Sound is an essential part of all of our lives.  It allows us to communicate with others via speech, it helps us to sense imminent danger, and it affords us the enjoyment and entertainment of music.  But, how does sound make its way from vibrations in the air to our own auditory perception which we can easily identify and translate? Our bodies are miracles of science, and the answer to that question is fascinating.  

Illustration by Lydia V. Kibiuk, Baltimore, MD; Devon Stuart, Harrisburg, PA

The Outer Ear

Our hearing begins with the collection of sound waves by the pinna (the external ear flap) and the funneling of those waves into the external auditory canal (the part you put a q-tip into to clean).  The pinna extends beyond our head and angles slightly forward in order to more easily catch sounds in front of us and deflect those from behind.  From there, the sound waves hit the tympanic membrane (ear drum), and make it vibrate.  

The Middle Ear

Attached to the ear drum are the three smallest bones in our bodies: the malleus, incus, and stapes—commonly called the “hammer”, “anvil”, and “stirrup” because of their respective shapes. These three bones vibrate in turn, and the stapes (stirrup) pushes against the oval window causing it to vibrate.  The oval window connects the middle ear, which is filled with air, to the inner ear, which is filled with fluid.  

The Inner Ear

The movement of the oval window sets vibrations into motion inside the fluid of the inner ear which then travel into the cochlea, a snail-shaped organ which separates frequencies and sends information about them to the brain.  

The interior of the cochlea is tuned to respond to different frequencies in different areas.  It is covered with hair cells, and each hair cell is topped by a bundle of hairlike stereocilia.  These hairlike bundles are are moved by the vibrations of fluid inside the cochlea and convert this motion into an electrical current which then activate its corresponding nerve ending.  Because each segment of the cochlea senses a different range of frequencies, when a nerve ending is activated by the movement of its stereocilia, it sends a signal about that range of frequencies to the brain.  

The Brain

Once a nerve ending within the inner ear has been activated, it sends its new information as electrical impulses along the VIII cranial nerve (auditory nerve) to the brain.  Once within the brain, the signal is processed in three different ways:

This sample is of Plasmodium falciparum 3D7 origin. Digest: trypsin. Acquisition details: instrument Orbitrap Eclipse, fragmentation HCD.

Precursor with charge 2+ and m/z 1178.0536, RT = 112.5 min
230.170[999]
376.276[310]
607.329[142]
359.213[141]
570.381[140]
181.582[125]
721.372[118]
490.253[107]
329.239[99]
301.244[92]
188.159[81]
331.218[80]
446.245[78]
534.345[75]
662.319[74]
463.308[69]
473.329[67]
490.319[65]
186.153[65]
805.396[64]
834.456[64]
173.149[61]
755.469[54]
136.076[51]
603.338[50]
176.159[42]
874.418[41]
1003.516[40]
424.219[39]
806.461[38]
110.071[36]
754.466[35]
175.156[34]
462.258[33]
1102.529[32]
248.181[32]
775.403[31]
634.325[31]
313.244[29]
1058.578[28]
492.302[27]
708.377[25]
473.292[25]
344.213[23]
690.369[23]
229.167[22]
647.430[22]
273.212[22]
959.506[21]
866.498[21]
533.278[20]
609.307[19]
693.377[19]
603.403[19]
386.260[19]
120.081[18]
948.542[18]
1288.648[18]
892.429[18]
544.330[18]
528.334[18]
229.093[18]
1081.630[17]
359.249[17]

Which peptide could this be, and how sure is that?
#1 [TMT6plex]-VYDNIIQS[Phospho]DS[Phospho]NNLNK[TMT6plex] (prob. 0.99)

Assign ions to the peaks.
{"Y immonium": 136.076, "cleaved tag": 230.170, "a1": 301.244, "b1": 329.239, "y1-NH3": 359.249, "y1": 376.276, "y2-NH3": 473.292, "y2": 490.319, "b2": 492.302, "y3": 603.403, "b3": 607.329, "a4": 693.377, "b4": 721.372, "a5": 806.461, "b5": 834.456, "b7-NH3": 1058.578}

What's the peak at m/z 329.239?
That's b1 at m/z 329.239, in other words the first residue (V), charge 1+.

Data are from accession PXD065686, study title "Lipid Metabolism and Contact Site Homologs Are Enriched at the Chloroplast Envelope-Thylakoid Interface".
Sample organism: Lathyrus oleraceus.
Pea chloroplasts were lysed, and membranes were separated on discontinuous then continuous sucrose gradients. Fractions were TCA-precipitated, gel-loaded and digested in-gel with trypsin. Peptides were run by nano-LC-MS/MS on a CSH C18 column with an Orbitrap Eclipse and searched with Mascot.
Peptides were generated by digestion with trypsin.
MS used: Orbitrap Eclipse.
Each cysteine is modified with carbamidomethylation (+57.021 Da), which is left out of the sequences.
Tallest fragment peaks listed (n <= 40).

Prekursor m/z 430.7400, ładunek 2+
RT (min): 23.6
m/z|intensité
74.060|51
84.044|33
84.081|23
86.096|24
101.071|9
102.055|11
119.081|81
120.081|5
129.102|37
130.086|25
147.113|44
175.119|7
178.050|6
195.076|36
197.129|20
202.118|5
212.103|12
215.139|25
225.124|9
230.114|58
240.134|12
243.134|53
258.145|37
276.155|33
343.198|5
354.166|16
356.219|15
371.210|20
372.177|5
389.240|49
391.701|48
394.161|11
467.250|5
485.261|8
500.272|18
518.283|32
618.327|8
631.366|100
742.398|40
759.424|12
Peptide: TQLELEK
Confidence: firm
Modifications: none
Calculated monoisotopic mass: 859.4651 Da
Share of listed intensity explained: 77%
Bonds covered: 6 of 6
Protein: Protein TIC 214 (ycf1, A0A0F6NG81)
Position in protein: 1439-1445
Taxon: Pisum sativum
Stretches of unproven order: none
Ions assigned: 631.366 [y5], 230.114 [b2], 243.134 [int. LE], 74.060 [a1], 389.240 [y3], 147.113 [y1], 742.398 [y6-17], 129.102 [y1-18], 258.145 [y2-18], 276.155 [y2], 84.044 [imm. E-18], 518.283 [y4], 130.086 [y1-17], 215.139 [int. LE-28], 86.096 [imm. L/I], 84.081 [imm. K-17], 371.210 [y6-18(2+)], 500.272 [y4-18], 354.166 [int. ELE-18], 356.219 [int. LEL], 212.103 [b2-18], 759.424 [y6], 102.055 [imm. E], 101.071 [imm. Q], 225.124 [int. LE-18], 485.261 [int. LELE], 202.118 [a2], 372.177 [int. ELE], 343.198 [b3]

1. A physical reflex is activated (such as jumping at a loud car horn or turning one’s head when someone begins speaking).
  2. The auditory cortex is activated and we perceive the sound (we realize that someone is speaking to us).
  3. Additional areas of the brain are activated as this sound is recognized, and we begin to interpret its meaning (we interpret what the person is saying to us as an important question and form an answer in response). 

Henry Vandyke Carter - Henry Gray (1918) Anatomy of the Human Body Bartleby.comGray's AnatomyPlate 756 Areas of localization on lateral surface of hemisphere. The motor area in red. Areas of general sensations in blue. The auditory area in green. Visula area is in yellow. The psychic portions are in lighter tints.

The Brain and Music

As mentioned, sound is processed in three specific ways by the brain.  Music, however, fits into a very special category when exploring the effects of sound on the human brain.  Our brains separate music from other everyday sounds such as the washing machine on spin cycle or a car horn outside our window.  To us, music is "organized sound," and not only do we process it in the auditory cortex, but it also activates the regions of the brain pertaining to movement, planning, attention, memory, and emotion. According to neuroscientist Valorie Salimpoor, music also releases dopamine into our systems.  Have you ever used music like a drug?  Sure, if you think about it, we all have.  You can come home after a horrible day, put on your favorite album, and instantly feel relieved, elated, or re-energized.  

In the video below, you can see how different regions in neurologist Oliver Sacks's brain were activated during an fMRI while listening to Beethoven versus Bach (whom he favors greatly). 

Additional Interesting Reading

If you enjoyed this basic information about how the ear works and are interested in a more in depth look at how our brain interacts (correctly or incorrectly) with our ears, you will love Oliver Sacks's book Musicophilia: Tales of Music and the Brain.  In it, he gives thorough case studies of people experiencing sound-related neurological disorders such as "amusia" which makes a symphony sound like the clanging of pots and pans, or patients with Parkinson's disease who cannot move but become animated when music is played, among others.


Main image credit to Gerd Altmann.